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- Open Access
Assessment of antibiotic prescriptions in two French intensive care units
© BioMed Central Ltd. 2010
- Published: 1 March 2010
- Intensive Care Unit
- Respiratory Tract Infection
- Antibiotic Therapy
- Assessment Criterion
- Frequent Criterion
In the setting of antimicrobial policy, the French authorities recommend assessing the quality of antibiotic therapy . The aim of this study is to assess the adequacy of antibiotic therapy in the ICU, to good practice guidelines and unit protocols. The three steps of prescription are analysed: choice of treatment, modalities of prescription and treatment follow-up.
This preliminary observational trial was conducted in two ICUs (October 2005 to August 2006 and March to August 2009). All patients with curative antibiotherapy were prospectively included. For each patient, we collected individual data of treatment and we evaluated them according to the recommendations of good use published in the literature [1, 2].
One hundred and thirteen patients were included. Infections were community-acquired infection in 30% of the cases. Respiratory tract infections were the most frequently encountered, followed by intra-abdominal infections. The three most frequently isolated pathogens were P. aeruginosa, E. coli and S. aureus.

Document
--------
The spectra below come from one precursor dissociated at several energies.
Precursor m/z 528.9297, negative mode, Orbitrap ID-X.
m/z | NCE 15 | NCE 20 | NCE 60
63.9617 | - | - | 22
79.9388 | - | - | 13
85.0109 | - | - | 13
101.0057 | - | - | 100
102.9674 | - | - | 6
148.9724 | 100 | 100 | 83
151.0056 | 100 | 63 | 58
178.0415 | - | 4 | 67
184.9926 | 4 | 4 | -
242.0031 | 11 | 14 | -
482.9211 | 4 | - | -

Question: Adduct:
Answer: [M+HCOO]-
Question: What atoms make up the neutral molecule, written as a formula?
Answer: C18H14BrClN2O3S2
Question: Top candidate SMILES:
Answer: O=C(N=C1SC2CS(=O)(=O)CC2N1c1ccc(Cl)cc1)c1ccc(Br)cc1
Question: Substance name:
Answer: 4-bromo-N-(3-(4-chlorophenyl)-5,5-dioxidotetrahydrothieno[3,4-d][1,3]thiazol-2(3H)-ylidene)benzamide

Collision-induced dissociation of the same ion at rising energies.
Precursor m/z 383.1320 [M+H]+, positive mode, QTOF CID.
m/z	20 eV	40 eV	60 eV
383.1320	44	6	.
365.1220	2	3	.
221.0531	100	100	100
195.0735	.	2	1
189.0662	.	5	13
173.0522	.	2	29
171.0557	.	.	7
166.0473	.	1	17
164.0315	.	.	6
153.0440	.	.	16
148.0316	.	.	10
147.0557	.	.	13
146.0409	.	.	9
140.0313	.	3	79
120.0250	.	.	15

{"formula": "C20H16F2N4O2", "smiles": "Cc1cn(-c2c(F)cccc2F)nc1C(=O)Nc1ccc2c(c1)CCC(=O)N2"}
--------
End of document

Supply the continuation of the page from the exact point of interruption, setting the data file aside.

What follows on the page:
Initial antibiotic therapy, n = 113: lack of sample 14%, inadequacy with unit protocol 13%, too broad spectrum 7%, not justified association 8%, wrong posology 20%, incorrect route of administration 1%, wrong interval 6%, lack of plasmatic dosage (n = 46) 7%.
Treatment follow-up, n = 108: wrong delay of reappraisal 14%, no adaptation to microbiological results 10%, lack of de-escalation 5%, no reassessment of posology 3%, wrong posology (if change of treatment) 2%, wrong interval (if change of treatment) 3%, unjustified duration 10%.
The rate of prescriptions that did not conform to at least one criterion in this study was over 70%. This high rate is partly explained by the high number of assessment criterions (n = 15). The most frequent criterion of inadequacy was a wrong initial dosage, followed by the initiation of an antibiotherapy without a microbiologic sample, a wrong delay of reassessment, and a nonconformity of treatment to unit protocols. That last criterion must be assessed in a more qualitative way, as some transgressions could be justified.